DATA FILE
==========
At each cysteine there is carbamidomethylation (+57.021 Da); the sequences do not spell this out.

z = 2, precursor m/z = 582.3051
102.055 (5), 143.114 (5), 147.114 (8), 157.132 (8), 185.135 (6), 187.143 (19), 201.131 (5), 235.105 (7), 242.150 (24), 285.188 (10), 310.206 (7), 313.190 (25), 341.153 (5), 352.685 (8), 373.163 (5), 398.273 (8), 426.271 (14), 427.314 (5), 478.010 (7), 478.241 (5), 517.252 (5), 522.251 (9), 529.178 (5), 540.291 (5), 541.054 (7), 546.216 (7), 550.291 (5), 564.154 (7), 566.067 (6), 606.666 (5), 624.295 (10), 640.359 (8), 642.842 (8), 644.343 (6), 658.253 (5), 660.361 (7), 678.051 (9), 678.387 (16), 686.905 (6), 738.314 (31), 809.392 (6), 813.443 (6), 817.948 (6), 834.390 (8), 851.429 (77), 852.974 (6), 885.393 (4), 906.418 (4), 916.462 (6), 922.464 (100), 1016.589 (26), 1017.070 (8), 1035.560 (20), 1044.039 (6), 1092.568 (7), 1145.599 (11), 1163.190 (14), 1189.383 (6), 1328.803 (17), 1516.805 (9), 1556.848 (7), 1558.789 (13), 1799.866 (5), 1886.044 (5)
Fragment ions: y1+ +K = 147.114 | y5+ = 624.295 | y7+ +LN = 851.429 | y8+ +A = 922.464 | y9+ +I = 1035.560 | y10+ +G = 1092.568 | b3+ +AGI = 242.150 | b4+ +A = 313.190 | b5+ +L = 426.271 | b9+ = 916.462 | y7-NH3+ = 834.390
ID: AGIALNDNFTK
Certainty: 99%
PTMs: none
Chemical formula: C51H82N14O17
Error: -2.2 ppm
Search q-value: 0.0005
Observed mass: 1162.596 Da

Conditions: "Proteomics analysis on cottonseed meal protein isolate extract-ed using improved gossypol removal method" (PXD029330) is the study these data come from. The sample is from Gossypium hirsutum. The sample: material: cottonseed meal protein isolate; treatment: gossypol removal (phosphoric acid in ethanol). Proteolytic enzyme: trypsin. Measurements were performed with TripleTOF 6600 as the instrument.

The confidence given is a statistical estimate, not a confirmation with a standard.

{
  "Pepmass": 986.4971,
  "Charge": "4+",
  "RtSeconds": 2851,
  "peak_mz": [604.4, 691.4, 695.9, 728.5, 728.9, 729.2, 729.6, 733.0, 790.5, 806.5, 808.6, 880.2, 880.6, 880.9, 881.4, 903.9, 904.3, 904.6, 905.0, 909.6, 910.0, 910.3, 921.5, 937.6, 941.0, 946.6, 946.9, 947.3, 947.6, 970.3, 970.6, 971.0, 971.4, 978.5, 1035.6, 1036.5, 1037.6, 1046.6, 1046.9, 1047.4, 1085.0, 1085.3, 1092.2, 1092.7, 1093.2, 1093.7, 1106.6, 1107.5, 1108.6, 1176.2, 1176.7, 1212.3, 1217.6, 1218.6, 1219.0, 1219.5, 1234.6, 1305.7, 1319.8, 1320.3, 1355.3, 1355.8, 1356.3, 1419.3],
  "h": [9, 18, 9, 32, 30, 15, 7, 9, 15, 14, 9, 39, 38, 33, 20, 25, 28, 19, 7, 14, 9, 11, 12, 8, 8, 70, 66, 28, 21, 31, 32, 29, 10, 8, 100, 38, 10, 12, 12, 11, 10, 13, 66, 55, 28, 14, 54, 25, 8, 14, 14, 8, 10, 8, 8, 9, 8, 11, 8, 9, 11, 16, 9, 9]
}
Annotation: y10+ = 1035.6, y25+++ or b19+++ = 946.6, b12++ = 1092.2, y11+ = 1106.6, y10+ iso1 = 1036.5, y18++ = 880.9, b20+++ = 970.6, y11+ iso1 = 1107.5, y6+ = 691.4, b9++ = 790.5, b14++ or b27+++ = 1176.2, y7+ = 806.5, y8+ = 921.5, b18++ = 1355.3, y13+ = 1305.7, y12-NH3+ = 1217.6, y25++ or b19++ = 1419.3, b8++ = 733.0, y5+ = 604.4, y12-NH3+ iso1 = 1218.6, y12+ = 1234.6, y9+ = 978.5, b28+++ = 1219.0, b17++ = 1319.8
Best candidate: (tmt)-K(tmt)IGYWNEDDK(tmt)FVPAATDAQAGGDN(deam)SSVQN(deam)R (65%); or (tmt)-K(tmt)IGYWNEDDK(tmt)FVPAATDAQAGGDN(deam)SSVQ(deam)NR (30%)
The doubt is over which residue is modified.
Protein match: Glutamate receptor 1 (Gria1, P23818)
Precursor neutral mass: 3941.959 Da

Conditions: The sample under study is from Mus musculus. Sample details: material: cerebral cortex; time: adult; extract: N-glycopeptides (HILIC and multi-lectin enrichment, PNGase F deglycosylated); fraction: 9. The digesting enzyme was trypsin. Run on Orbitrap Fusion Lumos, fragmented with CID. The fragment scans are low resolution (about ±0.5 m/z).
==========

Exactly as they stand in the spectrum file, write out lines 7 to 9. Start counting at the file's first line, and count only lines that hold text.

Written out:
PTMs: none
Chemical formula: C51H82N14O17
Error: -2.2 ppm